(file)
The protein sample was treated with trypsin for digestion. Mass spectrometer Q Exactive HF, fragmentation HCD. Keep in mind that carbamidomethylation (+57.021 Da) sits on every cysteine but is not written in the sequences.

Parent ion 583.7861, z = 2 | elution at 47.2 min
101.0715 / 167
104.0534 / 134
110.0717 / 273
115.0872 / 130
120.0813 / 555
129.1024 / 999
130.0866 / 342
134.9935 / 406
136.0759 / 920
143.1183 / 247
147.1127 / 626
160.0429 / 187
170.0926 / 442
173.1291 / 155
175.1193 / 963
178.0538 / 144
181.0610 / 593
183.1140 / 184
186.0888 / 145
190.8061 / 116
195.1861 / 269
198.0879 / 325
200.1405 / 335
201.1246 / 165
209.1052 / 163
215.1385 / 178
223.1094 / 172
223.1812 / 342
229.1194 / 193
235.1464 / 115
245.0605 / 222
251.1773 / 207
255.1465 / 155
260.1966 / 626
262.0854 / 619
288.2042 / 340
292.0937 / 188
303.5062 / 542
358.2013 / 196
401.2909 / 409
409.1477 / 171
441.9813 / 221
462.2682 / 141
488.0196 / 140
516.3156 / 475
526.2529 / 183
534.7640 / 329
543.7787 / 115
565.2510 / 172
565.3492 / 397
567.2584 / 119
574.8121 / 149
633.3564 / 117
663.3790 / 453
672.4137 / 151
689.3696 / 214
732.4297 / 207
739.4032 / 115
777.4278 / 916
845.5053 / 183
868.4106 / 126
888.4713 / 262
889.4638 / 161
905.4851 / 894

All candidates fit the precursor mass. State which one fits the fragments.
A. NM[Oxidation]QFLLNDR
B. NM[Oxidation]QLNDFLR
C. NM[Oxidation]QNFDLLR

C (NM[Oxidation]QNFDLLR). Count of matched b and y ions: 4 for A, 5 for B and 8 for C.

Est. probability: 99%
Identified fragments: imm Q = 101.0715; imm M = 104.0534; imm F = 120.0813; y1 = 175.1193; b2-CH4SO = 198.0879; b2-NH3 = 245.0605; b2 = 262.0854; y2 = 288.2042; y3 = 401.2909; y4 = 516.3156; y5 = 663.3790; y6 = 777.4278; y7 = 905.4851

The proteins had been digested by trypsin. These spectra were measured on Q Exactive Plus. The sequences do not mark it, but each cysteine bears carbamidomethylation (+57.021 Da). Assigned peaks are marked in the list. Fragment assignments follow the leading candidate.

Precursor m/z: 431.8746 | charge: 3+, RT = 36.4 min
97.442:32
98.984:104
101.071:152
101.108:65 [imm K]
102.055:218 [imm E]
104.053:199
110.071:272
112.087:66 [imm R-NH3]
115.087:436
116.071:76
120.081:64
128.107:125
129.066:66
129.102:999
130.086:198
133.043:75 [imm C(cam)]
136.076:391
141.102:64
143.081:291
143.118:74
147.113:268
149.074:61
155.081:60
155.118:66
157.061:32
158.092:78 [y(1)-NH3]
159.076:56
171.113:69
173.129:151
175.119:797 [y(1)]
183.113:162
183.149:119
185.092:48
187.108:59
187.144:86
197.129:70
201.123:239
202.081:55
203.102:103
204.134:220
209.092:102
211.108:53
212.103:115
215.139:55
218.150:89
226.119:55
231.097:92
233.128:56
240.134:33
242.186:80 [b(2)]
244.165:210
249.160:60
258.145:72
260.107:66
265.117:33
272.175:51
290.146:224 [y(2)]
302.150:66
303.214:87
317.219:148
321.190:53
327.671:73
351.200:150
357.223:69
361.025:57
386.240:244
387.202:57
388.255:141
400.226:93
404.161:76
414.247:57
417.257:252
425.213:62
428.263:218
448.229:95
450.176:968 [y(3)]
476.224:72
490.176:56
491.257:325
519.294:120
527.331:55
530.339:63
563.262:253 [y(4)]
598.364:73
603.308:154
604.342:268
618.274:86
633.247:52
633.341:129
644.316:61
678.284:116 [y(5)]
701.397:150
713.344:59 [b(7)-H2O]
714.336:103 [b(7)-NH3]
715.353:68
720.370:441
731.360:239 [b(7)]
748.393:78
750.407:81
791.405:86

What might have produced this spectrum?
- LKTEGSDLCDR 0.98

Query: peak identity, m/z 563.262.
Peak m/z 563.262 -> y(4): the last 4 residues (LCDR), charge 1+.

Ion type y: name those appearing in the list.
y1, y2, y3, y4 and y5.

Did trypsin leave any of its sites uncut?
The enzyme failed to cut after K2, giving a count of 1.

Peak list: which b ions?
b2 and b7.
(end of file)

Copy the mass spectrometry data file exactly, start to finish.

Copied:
The protein sample was treated with trypsin for digestion. Mass spectrometer Q Exactive HF, fragmentation HCD. Keep in mind that carbamidomethylation (+57.021 Da) sits on every cysteine but is not written in the sequences.

Parent ion 583.7861, z = 2 | elution at 47.2 min
101.0715 / 167
104.0534 / 134
110.0717 / 273
115.0872 / 130
120.0813 / 555
129.1024 / 999
130.0866 / 342
134.9935 / 406
136.0759 / 920
143.1183 / 247
147.1127 / 626
160.0429 / 187
170.0926 / 442
173.1291 / 155
175.1193 / 963
178.0538 / 144
181.0610 / 593
183.1140 / 184
186.0888 / 145
190.8061 / 116
195.1861 / 269
198.0879 / 325
200.1405 / 335
201.1246 / 165
209.1052 / 163
215.1385 / 178
223.1094 / 172
223.1812 / 342
229.1194 / 193
235.1464 / 115
245.0605 / 222
251.1773 / 207
255.1465 / 155
260.1966 / 626
262.0854 / 619
288.2042 / 340
292.0937 / 188
303.5062 / 542
358.2013 / 196
401.2909 / 409
409.1477 / 171
441.9813 / 221
462.2682 / 141
488.0196 / 140
516.3156 / 475
526.2529 / 183
534.7640 / 329
543.7787 / 115
565.2510 / 172
565.3492 / 397
567.2584 / 119
574.8121 / 149
633.3564 / 117
663.3790 / 453
672.4137 / 151
689.3696 / 214
732.4297 / 207
739.4032 / 115
777.4278 / 916
845.5053 / 183
868.4106 / 126
888.4713 / 262
889.4638 / 161
905.4851 / 894

All candidates fit the precursor mass. State which one fits the fragments.
A. NM[Oxidation]QFLLNDR
B. NM[Oxidation]QLNDFLR
C. NM[Oxidation]QNFDLLR

C (NM[Oxidation]QNFDLLR). Count of matched b and y ions: 4 for A, 5 for B and 8 for C.

Est. probability: 99%
Identified fragments: imm Q = 101.0715; imm M = 104.0534; imm F = 120.0813; y1 = 175.1193; b2-CH4SO = 198.0879; b2-NH3 = 245.0605; b2 = 262.0854; y2 = 288.2042; y3 = 401.2909; y4 = 516.3156; y5 = 663.3790; y6 = 777.4278; y7 = 905.4851

The proteins had been digested by trypsin. These spectra were measured on Q Exactive Plus. The sequences do not mark it, but each cysteine bears carbamidomethylation (+57.021 Da). Assigned peaks are marked in the list. Fragment assignments follow the leading candidate.

Precursor m/z: 431.8746 | charge: 3+, RT = 36.4 min
97.442:32
98.984:104
101.071:152
101.108:65 [imm K]
102.055:218 [imm E]
104.053:199
110.071:272
112.087:66 [imm R-NH3]
115.087:436
116.071:76
120.081:64
128.107:125
129.066:66
129.102:999
130.086:198
133.043:75 [imm C(cam)]
136.076:391
141.102:64
143.081:291
143.118:74
147.113:268
149.074:61
155.081:60
155.118:66
157.061:32
158.092:78 [y(1)-NH3]
159.076:56
171.113:69
173.129:151
175.119:797 [y(1)]
183.113:162
183.149:119
185.092:48
187.108:59
187.144:86
197.129:70
201.123:239
202.081:55
203.102:103
204.134:220
209.092:102
211.108:53
212.103:115
215.139:55
218.150:89
226.119:55
231.097:92
233.128:56
240.134:33
242.186:80 [b(2)]
244.165:210
249.160:60
258.145:72
260.107:66
265.117:33
272.175:51
290.146:224 [y(2)]
302.150:66
303.214:87
317.219:148
321.190:53
327.671:73
351.200:150
357.223:69
361.025:57
386.240:244
387.202:57
388.255:141
400.226:93
404.161:76
414.247:57
417.257:252
425.213:62
428.263:218
448.229:95
450.176:968 [y(3)]
476.224:72
490.176:56
491.257:325
519.294:120
527.331:55
530.339:63
563.262:253 [y(4)]
598.364:73
603.308:154
604.342:268
618.274:86
633.247:52
633.341:129
644.316:61
678.284:116 [y(5)]
701.397:150
713.344:59 [b(7)-H2O]
714.336:103 [b(7)-NH3]
715.353:68
720.370:441
731.360:239 [b(7)]
748.393:78
750.407:81
791.405:86

What might have produced this spectrum?
- LKTEGSDLCDR 0.98

Query: peak identity, m/z 563.262.
Peak m/z 563.262 -> y(4): the last 4 residues (LCDR), charge 1+.

Ion type y: name those appearing in the list.
y1, y2, y3, y4 and y5.

Did trypsin leave any of its sites uncut?
The enzyme failed to cut after K2, giving a count of 1.

Peak list: which b ions?
b2 and b7.